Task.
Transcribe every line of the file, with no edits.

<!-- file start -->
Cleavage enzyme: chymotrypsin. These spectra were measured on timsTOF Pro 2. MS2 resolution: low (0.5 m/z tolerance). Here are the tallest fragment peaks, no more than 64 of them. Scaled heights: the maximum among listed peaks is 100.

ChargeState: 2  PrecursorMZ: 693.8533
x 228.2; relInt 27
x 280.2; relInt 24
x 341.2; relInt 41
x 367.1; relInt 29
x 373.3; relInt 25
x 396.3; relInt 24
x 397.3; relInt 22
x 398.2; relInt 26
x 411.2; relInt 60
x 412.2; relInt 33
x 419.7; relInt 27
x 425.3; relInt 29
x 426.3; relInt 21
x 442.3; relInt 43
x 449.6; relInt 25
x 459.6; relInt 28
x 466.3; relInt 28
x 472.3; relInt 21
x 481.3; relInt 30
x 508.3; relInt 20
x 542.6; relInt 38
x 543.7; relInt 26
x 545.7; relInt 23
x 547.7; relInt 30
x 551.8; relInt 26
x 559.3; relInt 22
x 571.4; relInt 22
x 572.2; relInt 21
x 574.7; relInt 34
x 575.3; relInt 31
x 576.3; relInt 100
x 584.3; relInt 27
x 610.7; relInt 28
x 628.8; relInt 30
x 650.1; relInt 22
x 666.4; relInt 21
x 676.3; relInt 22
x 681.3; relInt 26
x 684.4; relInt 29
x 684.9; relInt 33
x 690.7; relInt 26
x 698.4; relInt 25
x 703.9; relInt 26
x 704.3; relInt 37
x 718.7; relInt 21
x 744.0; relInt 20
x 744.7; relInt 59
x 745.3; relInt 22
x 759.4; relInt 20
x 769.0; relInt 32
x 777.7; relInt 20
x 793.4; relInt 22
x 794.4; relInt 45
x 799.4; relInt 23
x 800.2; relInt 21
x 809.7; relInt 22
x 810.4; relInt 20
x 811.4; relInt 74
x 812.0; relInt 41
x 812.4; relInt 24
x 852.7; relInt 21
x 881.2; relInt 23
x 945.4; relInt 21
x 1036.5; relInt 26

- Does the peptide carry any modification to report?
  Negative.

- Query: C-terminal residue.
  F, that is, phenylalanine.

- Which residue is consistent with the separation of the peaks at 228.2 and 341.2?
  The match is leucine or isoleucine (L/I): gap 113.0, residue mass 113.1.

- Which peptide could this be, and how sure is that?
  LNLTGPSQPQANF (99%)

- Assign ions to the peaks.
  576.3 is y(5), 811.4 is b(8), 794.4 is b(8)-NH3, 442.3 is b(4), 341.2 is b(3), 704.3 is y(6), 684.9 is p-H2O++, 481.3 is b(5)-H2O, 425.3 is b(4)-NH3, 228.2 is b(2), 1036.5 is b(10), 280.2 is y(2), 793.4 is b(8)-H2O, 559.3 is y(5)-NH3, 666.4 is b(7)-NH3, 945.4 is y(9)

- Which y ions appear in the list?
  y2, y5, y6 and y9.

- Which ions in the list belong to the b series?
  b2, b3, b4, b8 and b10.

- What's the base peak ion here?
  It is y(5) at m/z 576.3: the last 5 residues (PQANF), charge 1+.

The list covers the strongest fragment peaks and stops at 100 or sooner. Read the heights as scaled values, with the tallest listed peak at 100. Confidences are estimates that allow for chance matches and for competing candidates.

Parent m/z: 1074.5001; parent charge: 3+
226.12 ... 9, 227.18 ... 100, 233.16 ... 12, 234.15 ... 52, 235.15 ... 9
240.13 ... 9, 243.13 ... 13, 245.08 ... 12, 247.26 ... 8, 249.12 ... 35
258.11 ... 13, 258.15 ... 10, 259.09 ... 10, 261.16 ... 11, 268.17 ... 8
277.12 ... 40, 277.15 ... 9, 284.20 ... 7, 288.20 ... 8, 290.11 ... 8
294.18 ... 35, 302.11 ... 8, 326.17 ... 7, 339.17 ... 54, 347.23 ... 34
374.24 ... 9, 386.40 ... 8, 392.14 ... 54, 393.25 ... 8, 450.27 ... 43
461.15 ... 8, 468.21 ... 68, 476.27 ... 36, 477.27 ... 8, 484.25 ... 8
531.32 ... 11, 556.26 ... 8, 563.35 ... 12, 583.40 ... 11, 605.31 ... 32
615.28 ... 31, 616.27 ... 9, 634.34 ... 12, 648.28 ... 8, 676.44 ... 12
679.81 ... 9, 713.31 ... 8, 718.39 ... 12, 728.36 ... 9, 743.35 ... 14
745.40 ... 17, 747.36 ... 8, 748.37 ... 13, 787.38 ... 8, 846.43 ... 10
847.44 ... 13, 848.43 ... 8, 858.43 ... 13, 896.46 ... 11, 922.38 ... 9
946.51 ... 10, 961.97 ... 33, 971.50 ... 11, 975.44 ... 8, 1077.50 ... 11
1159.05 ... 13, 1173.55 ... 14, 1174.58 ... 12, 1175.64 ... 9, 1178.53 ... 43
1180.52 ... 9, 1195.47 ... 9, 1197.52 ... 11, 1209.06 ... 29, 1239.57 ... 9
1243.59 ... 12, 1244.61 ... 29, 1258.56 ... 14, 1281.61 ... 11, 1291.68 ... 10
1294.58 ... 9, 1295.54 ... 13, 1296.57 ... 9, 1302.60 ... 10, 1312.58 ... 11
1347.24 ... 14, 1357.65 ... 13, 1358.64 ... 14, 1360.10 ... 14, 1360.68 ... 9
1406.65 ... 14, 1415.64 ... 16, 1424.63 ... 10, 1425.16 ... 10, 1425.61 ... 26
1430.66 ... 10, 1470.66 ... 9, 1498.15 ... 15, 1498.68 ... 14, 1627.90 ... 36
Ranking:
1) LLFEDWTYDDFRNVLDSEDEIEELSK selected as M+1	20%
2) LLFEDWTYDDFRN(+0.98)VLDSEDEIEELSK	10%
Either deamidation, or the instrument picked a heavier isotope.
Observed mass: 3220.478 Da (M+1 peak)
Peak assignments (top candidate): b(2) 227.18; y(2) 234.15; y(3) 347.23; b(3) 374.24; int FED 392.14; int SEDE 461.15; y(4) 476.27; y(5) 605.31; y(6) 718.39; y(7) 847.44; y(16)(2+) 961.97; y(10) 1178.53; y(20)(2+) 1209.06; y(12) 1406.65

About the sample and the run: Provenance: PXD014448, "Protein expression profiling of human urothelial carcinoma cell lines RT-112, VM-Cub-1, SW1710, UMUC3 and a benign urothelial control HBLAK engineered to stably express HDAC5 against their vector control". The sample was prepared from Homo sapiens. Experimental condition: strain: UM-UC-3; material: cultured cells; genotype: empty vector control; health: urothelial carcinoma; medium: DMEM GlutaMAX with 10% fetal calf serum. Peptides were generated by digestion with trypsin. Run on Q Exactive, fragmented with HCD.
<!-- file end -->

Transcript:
Cleavage enzyme: chymotrypsin. These spectra were measured on timsTOF Pro 2. MS2 resolution: low (0.5 m/z tolerance). Here are the tallest fragment peaks, no more than 64 of them. Scaled heights: the maximum among listed peaks is 100.

ChargeState: 2  PrecursorMZ: 693.8533
x 228.2; relInt 27
x 280.2; relInt 24
x 341.2; relInt 41
x 367.1; relInt 29
x 373.3; relInt 25
x 396.3; relInt 24
x 397.3; relInt 22
x 398.2; relInt 26
x 411.2; relInt 60
x 412.2; relInt 33
x 419.7; relInt 27
x 425.3; relInt 29
x 426.3; relInt 21
x 442.3; relInt 43
x 449.6; relInt 25
x 459.6; relInt 28
x 466.3; relInt 28
x 472.3; relInt 21
x 481.3; relInt 30
x 508.3; relInt 20
x 542.6; relInt 38
x 543.7; relInt 26
x 545.7; relInt 23
x 547.7; relInt 30
x 551.8; relInt 26
x 559.3; relInt 22
x 571.4; relInt 22
x 572.2; relInt 21
x 574.7; relInt 34
x 575.3; relInt 31
x 576.3; relInt 100
x 584.3; relInt 27
x 610.7; relInt 28
x 628.8; relInt 30
x 650.1; relInt 22
x 666.4; relInt 21
x 676.3; relInt 22
x 681.3; relInt 26
x 684.4; relInt 29
x 684.9; relInt 33
x 690.7; relInt 26
x 698.4; relInt 25
x 703.9; relInt 26
x 704.3; relInt 37
x 718.7; relInt 21
x 744.0; relInt 20
x 744.7; relInt 59
x 745.3; relInt 22
x 759.4; relInt 20
x 769.0; relInt 32
x 777.7; relInt 20
x 793.4; relInt 22
x 794.4; relInt 45
x 799.4; relInt 23
x 800.2; relInt 21
x 809.7; relInt 22
x 810.4; relInt 20
x 811.4; relInt 74
x 812.0; relInt 41
x 812.4; relInt 24
x 852.7; relInt 21
x 881.2; relInt 23
x 945.4; relInt 21
x 1036.5; relInt 26

- Does the peptide carry any modification to report?
  Negative.

- Query: C-terminal residue.
  F, that is, phenylalanine.

- Which residue is consistent with the separation of the peaks at 228.2 and 341.2?
  The match is leucine or isoleucine (L/I): gap 113.0, residue mass 113.1.

- Which peptide could this be, and how sure is that?
  LNLTGPSQPQANF (99%)

- Assign ions to the peaks.
  576.3 is y(5), 811.4 is b(8), 794.4 is b(8)-NH3, 442.3 is b(4), 341.2 is b(3), 704.3 is y(6), 684.9 is p-H2O++, 481.3 is b(5)-H2O, 425.3 is b(4)-NH3, 228.2 is b(2), 1036.5 is b(10), 280.2 is y(2), 793.4 is b(8)-H2O, 559.3 is y(5)-NH3, 666.4 is b(7)-NH3, 945.4 is y(9)

- Which y ions appear in the list?
  y2, y5, y6 and y9.

- Which ions in the list belong to the b series?
  b2, b3, b4, b8 and b10.

- What's the base peak ion here?
  It is y(5) at m/z 576.3: the last 5 residues (PQANF), charge 1+.

The list covers the strongest fragment peaks and stops at 100 or sooner. Read the heights as scaled values, with the tallest listed peak at 100. Confidences are estimates that allow for chance matches and for competing candidates.

Parent m/z: 1074.5001; parent charge: 3+
226.12 ... 9, 227.18 ... 100, 233.16 ... 12, 234.15 ... 52, 235.15 ... 9
240.13 ... 9, 243.13 ... 13, 245.08 ... 12, 247.26 ... 8, 249.12 ... 35
258.11 ... 13, 258.15 ... 10, 259.09 ... 10, 261.16 ... 11, 268.17 ... 8
277.12 ... 40, 277.15 ... 9, 284.20 ... 7, 288.20 ... 8, 290.11 ... 8
294.18 ... 35, 302.11 ... 8, 326.17 ... 7, 339.17 ... 54, 347.23 ... 34
374.24 ... 9, 386.40 ... 8, 392.14 ... 54, 393.25 ... 8, 450.27 ... 43
461.15 ... 8, 468.21 ... 68, 476.27 ... 36, 477.27 ... 8, 484.25 ... 8
531.32 ... 11, 556.26 ... 8, 563.35 ... 12, 583.40 ... 11, 605.31 ... 32
615.28 ... 31, 616.27 ... 9, 634.34 ... 12, 648.28 ... 8, 676.44 ... 12
679.81 ... 9, 713.31 ... 8, 718.39 ... 12, 728.36 ... 9, 743.35 ... 14
745.40 ... 17, 747.36 ... 8, 748.37 ... 13, 787.38 ... 8, 846.43 ... 10
847.44 ... 13, 848.43 ... 8, 858.43 ... 13, 896.46 ... 11, 922.38 ... 9
946.51 ... 10, 961.97 ... 33, 971.50 ... 11, 975.44 ... 8, 1077.50 ... 11
1159.05 ... 13, 1173.55 ... 14, 1174.58 ... 12, 1175.64 ... 9, 1178.53 ... 43
1180.52 ... 9, 1195.47 ... 9, 1197.52 ... 11, 1209.06 ... 29, 1239.57 ... 9
1243.59 ... 12, 1244.61 ... 29, 1258.56 ... 14, 1281.61 ... 11, 1291.68 ... 10
1294.58 ... 9, 1295.54 ... 13, 1296.57 ... 9, 1302.60 ... 10, 1312.58 ... 11
1347.24 ... 14, 1357.65 ... 13, 1358.64 ... 14, 1360.10 ... 14, 1360.68 ... 9
1406.65 ... 14, 1415.64 ... 16, 1424.63 ... 10, 1425.16 ... 10, 1425.61 ... 26
1430.66 ... 10, 1470.66 ... 9, 1498.15 ... 15, 1498.68 ... 14, 1627.90 ... 36
Ranking:
1) LLFEDWTYDDFRNVLDSEDEIEELSK selected as M+1	20%
2) LLFEDWTYDDFRN(+0.98)VLDSEDEIEELSK	10%
Either deamidation, or the instrument picked a heavier isotope.
Observed mass: 3220.478 Da (M+1 peak)
Peak assignments (top candidate): b(2) 227.18; y(2) 234.15; y(3) 347.23; b(3) 374.24; int FED 392.14; int SEDE 461.15; y(4) 476.27; y(5) 605.31; y(6) 718.39; y(7) 847.44; y(16)(2+) 961.97; y(10) 1178.53; y(20)(2+) 1209.06; y(12) 1406.65

About the sample and the run: Provenance: PXD014448, "Protein expression profiling of human urothelial carcinoma cell lines RT-112, VM-Cub-1, SW1710, UMUC3 and a benign urothelial control HBLAK engineered to stably express HDAC5 against their vector control". The sample was prepared from Homo sapiens. Experimental condition: strain: UM-UC-3; material: cultured cells; genotype: empty vector control; health: urothelial carcinoma; medium: DMEM GlutaMAX with 10% fetal calf serum. Peptides were generated by digestion with trypsin. Run on Q Exactive, fragmented with HCD.